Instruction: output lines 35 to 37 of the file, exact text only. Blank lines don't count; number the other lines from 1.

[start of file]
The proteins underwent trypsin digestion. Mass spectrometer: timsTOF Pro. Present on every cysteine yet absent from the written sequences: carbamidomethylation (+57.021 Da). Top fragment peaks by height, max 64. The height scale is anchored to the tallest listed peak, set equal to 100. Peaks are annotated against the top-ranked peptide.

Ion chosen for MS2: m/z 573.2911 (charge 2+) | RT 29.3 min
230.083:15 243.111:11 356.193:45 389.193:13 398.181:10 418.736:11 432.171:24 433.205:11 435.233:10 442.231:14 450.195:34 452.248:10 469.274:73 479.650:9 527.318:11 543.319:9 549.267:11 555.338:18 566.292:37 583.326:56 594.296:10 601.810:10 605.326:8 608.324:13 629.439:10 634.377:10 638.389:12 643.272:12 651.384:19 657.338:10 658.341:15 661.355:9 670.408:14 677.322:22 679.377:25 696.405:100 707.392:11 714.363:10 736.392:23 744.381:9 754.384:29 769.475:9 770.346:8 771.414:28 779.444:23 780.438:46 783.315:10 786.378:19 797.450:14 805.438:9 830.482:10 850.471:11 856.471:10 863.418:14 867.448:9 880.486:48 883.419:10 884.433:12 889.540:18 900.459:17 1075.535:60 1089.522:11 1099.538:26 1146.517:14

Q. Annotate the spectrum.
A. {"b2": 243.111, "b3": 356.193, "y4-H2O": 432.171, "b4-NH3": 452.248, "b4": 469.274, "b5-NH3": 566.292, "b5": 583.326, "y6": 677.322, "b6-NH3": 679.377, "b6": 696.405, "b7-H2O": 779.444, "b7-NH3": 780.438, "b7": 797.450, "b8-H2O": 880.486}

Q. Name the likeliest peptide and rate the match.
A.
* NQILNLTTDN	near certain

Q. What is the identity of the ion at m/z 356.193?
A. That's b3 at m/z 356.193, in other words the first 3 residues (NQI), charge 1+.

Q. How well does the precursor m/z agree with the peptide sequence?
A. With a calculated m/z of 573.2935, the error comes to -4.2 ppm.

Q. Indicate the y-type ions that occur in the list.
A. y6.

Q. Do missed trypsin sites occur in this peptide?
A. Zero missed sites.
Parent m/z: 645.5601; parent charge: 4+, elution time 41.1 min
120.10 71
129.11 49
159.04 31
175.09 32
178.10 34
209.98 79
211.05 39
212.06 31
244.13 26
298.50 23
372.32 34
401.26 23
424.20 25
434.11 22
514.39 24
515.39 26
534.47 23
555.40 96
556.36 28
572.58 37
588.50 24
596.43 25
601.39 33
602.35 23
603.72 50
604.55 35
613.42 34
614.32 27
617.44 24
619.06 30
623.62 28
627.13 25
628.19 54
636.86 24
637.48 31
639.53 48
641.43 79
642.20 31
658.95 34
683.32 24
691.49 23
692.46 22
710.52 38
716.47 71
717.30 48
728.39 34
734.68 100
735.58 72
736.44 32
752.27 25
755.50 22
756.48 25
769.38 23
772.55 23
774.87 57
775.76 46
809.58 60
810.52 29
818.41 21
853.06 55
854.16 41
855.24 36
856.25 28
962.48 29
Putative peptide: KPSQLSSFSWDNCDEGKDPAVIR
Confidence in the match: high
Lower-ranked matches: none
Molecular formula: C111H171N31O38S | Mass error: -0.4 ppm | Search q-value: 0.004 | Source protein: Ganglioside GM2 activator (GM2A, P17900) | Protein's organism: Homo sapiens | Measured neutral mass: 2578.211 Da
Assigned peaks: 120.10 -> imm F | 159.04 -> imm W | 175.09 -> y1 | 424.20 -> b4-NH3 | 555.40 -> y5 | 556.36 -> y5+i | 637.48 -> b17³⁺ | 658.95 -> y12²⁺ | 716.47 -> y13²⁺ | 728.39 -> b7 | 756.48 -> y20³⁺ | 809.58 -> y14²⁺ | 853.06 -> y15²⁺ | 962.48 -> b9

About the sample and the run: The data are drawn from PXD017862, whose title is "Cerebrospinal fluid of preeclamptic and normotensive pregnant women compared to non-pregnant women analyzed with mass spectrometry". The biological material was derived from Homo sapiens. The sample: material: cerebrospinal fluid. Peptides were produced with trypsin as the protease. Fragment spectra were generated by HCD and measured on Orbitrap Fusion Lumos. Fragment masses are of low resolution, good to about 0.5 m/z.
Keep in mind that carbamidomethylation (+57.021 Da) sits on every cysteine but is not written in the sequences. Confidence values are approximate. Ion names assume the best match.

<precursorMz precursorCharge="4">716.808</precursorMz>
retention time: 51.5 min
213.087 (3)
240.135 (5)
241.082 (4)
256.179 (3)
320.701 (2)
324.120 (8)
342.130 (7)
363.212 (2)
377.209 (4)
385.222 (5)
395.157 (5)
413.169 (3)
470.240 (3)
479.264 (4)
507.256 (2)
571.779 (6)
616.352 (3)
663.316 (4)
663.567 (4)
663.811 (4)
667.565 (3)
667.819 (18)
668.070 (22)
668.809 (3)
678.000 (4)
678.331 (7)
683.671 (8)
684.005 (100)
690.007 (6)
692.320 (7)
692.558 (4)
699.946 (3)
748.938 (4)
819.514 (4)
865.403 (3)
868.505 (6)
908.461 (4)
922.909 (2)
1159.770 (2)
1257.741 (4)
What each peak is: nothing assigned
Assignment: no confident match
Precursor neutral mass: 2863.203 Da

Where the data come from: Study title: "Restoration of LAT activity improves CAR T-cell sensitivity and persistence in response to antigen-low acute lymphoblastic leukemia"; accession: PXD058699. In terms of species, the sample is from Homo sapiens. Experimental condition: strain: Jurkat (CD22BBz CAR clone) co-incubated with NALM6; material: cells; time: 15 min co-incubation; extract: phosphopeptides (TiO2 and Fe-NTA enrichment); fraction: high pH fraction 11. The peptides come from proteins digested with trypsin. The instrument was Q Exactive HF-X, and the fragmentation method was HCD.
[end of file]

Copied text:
555.40 96
556.36 28
572.58 37